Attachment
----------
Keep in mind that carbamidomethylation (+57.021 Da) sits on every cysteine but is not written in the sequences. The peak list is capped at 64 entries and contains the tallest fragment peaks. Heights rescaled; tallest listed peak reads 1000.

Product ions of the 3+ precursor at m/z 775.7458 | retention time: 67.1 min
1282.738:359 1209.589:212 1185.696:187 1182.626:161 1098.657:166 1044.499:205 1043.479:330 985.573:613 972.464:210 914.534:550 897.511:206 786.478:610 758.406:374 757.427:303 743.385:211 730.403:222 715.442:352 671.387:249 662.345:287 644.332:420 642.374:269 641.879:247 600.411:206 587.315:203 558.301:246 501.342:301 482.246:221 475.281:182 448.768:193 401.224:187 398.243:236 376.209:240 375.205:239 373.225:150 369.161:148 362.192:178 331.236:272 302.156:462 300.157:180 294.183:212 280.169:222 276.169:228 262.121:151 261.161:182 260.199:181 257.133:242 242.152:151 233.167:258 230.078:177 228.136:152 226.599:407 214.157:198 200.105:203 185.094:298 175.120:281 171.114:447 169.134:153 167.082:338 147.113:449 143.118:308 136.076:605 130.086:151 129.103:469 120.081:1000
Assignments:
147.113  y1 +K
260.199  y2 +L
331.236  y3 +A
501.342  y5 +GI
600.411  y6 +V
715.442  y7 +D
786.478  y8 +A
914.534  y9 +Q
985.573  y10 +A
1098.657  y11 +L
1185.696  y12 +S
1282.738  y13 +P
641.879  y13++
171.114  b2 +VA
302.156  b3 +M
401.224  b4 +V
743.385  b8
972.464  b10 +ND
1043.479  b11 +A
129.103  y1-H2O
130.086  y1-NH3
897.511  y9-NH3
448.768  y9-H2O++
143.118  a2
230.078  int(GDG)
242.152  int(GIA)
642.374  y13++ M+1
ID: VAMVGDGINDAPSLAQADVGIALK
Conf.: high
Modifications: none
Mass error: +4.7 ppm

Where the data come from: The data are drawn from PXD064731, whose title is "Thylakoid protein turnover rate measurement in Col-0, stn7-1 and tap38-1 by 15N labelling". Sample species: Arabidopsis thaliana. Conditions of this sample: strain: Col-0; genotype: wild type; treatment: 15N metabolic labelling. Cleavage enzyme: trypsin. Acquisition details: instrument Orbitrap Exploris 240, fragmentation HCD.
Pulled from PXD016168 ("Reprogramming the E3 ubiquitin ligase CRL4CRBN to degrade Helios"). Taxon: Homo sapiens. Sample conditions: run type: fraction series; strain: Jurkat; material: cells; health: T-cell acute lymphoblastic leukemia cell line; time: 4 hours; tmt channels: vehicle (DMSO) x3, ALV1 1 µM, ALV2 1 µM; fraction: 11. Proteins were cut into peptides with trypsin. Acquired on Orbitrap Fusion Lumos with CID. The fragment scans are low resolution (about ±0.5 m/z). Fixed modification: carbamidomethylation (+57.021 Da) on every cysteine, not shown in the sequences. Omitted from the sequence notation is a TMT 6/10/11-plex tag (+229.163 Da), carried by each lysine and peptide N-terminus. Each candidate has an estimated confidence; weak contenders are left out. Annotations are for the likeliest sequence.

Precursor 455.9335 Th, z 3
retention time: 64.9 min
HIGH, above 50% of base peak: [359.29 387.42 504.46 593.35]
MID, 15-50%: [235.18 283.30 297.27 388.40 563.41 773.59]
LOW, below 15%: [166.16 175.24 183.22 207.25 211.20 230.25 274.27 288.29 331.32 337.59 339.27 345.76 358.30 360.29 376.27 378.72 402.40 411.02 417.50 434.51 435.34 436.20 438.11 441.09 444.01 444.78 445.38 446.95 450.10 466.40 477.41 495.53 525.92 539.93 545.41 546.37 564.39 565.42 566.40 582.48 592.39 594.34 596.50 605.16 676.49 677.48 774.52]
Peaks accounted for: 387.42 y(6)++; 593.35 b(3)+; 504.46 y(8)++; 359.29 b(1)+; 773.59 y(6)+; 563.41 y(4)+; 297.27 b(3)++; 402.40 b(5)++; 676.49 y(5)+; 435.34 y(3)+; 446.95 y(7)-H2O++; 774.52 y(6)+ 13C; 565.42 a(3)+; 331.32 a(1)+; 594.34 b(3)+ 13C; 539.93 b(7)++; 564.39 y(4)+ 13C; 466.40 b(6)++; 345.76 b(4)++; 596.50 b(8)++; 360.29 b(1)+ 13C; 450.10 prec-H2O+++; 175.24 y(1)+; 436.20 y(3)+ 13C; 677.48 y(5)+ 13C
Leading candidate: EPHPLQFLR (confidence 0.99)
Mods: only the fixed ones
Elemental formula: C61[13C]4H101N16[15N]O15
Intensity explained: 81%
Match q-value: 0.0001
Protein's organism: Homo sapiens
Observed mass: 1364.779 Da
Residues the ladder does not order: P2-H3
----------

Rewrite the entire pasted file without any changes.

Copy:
Keep in mind that carbamidomethylation (+57.021 Da) sits on every cysteine but is not written in the sequences. The peak list is capped at 64 entries and contains the tallest fragment peaks. Heights rescaled; tallest listed peak reads 1000.

Product ions of the 3+ precursor at m/z 775.7458 | retention time: 67.1 min
1282.738:359 1209.589:212 1185.696:187 1182.626:161 1098.657:166 1044.499:205 1043.479:330 985.573:613 972.464:210 914.534:550 897.511:206 786.478:610 758.406:374 757.427:303 743.385:211 730.403:222 715.442:352 671.387:249 662.345:287 644.332:420 642.374:269 641.879:247 600.411:206 587.315:203 558.301:246 501.342:301 482.246:221 475.281:182 448.768:193 401.224:187 398.243:236 376.209:240 375.205:239 373.225:150 369.161:148 362.192:178 331.236:272 302.156:462 300.157:180 294.183:212 280.169:222 276.169:228 262.121:151 261.161:182 260.199:181 257.133:242 242.152:151 233.167:258 230.078:177 228.136:152 226.599:407 214.157:198 200.105:203 185.094:298 175.120:281 171.114:447 169.134:153 167.082:338 147.113:449 143.118:308 136.076:605 130.086:151 129.103:469 120.081:1000
Assignments:
147.113  y1 +K
260.199  y2 +L
331.236  y3 +A
501.342  y5 +GI
600.411  y6 +V
715.442  y7 +D
786.478  y8 +A
914.534  y9 +Q
985.573  y10 +A
1098.657  y11 +L
1185.696  y12 +S
1282.738  y13 +P
641.879  y13++
171.114  b2 +VA
302.156  b3 +M
401.224  b4 +V
743.385  b8
972.464  b10 +ND
1043.479  b11 +A
129.103  y1-H2O
130.086  y1-NH3
897.511  y9-NH3
448.768  y9-H2O++
143.118  a2
230.078  int(GDG)
242.152  int(GIA)
642.374  y13++ M+1
ID: VAMVGDGINDAPSLAQADVGIALK
Conf.: high
Modifications: none
Mass error: +4.7 ppm

Where the data come from: The data are drawn from PXD064731, whose title is "Thylakoid protein turnover rate measurement in Col-0, stn7-1 and tap38-1 by 15N labelling". Sample species: Arabidopsis thaliana. Conditions of this sample: strain: Col-0; genotype: wild type; treatment: 15N metabolic labelling. Cleavage enzyme: trypsin. Acquisition details: instrument Orbitrap Exploris 240, fragmentation HCD.
Pulled from PXD016168 ("Reprogramming the E3 ubiquitin ligase CRL4CRBN to degrade Helios"). Taxon: Homo sapiens. Sample conditions: run type: fraction series; strain: Jurkat; material: cells; health: T-cell acute lymphoblastic leukemia cell line; time: 4 hours; tmt channels: vehicle (DMSO) x3, ALV1 1 µM, ALV2 1 µM; fraction: 11. Proteins were cut into peptides with trypsin. Acquired on Orbitrap Fusion Lumos with CID. The fragment scans are low resolution (about ±0.5 m/z). Fixed modification: carbamidomethylation (+57.021 Da) on every cysteine, not shown in the sequences. Omitted from the sequence notation is a TMT 6/10/11-plex tag (+229.163 Da), carried by each lysine and peptide N-terminus. Each candidate has an estimated confidence; weak contenders are left out. Annotations are for the likeliest sequence.

Precursor 455.9335 Th, z 3
retention time: 64.9 min
HIGH, above 50% of base peak: [359.29 387.42 504.46 593.35]
MID, 15-50%: [235.18 283.30 297.27 388.40 563.41 773.59]
LOW, below 15%: [166.16 175.24 183.22 207.25 211.20 230.25 274.27 288.29 331.32 337.59 339.27 345.76 358.30 360.29 376.27 378.72 402.40 411.02 417.50 434.51 435.34 436.20 438.11 441.09 444.01 444.78 445.38 446.95 450.10 466.40 477.41 495.53 525.92 539.93 545.41 546.37 564.39 565.42 566.40 582.48 592.39 594.34 596.50 605.16 676.49 677.48 774.52]
Peaks accounted for: 387.42 y(6)++; 593.35 b(3)+; 504.46 y(8)++; 359.29 b(1)+; 773.59 y(6)+; 563.41 y(4)+; 297.27 b(3)++; 402.40 b(5)++; 676.49 y(5)+; 435.34 y(3)+; 446.95 y(7)-H2O++; 774.52 y(6)+ 13C; 565.42 a(3)+; 331.32 a(1)+; 594.34 b(3)+ 13C; 539.93 b(7)++; 564.39 y(4)+ 13C; 466.40 b(6)++; 345.76 b(4)++; 596.50 b(8)++; 360.29 b(1)+ 13C; 450.10 prec-H2O+++; 175.24 y(1)+; 436.20 y(3)+ 13C; 677.48 y(5)+ 13C
Leading candidate: EPHPLQFLR (confidence 0.99)
Mods: only the fixed ones
Elemental formula: C61[13C]4H101N16[15N]O15
Intensity explained: 81%
Match q-value: 0.0001
Protein's organism: Homo sapiens
Observed mass: 1364.779 Da
Residues the ladder does not order: P2-H3